WELCOME TO THE CFZ BLOG NETWORK: COME AND JOIN THE FUN

Half a century ago, Belgian Zoologist Bernard Heuvelmans first codified cryptozoology in his book On the Track of Unknown Animals.

The Centre for Fortean Zoology (CFZ) are still on the track, and have been since 1992. But as if chasing unknown animals wasn't enough, we are involved in education, conservation, and good old-fashioned natural history! We already have three journals, the largest cryptozoological publishing house in the world, CFZtv, and the largest cryptozoological conference in the English-speaking world, but in January 2009 someone suggested that we started a daily online magazine! The CFZ bloggo is a collaborative effort by a coalition of members, friends, and supporters of the CFZ, and covers all the subjects with which we deal, with a smattering of music, high strangeness and surreal humour to make up the mix.

It is edited by CFZ Director Jon Downes, and subbed by the lovely Lizzy Bitakara'mire (formerly Clancy), scourge of improper syntax. The daily newsblog is edited by Corinna Downes, head administratrix of the CFZ, and the indexing is done by Lee Canty and Kathy Imbriani. There is regular news from the CFZ Mystery Cat study group, and regular fortean bird news from 'The Watcher of the Skies'. Regular bloggers include Dr Karl Shuker, Dale Drinnon, Richard Muirhead and Richard Freeman.The CFZ bloggo is updated daily, and there's nothing quite like it anywhere else. Come and join us...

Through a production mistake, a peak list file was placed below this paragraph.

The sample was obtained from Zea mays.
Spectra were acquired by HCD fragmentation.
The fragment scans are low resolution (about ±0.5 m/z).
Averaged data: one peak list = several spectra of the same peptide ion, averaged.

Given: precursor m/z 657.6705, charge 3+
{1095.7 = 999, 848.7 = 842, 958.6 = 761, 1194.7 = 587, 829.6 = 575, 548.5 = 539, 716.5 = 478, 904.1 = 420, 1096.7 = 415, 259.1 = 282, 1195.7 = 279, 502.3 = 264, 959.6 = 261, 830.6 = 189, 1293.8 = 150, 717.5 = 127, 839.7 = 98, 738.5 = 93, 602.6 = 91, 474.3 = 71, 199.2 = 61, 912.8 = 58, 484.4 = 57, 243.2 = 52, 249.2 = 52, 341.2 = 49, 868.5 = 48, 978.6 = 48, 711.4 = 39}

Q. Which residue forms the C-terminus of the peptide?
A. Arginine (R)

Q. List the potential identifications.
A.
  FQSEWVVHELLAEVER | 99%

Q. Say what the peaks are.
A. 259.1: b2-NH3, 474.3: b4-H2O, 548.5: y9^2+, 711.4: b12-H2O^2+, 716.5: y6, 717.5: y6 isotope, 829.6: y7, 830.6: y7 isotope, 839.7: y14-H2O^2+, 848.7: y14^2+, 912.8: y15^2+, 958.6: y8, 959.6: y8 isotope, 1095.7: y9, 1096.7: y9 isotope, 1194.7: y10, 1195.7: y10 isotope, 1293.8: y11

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Tuesday, September 28, 2010

Re Yesterday's Moth post

Yesterday we posted this picture with a request for an ID . This was originally posted by Paul Batty to members of the increasingly excellent Entomological Livestock Group.


Thank you to everyone who correctly identified this moth as a Pink barred Sallow (Xanthia togata). I think that one of the things that is most endearing about the study of British moths is that they have such beautifully romantic names...

1 comment:

Dr Dan Holdsworth said...

British moths have lovely names because they were mostly named by Victorian naturalists and the like. If you look at common names for insects in the USA, you'll find a very different picture emerging; most of these insects were named by agriculturalists who wanted rid of them as pests, so terms like "The greasy cutworm" and so on are much more common.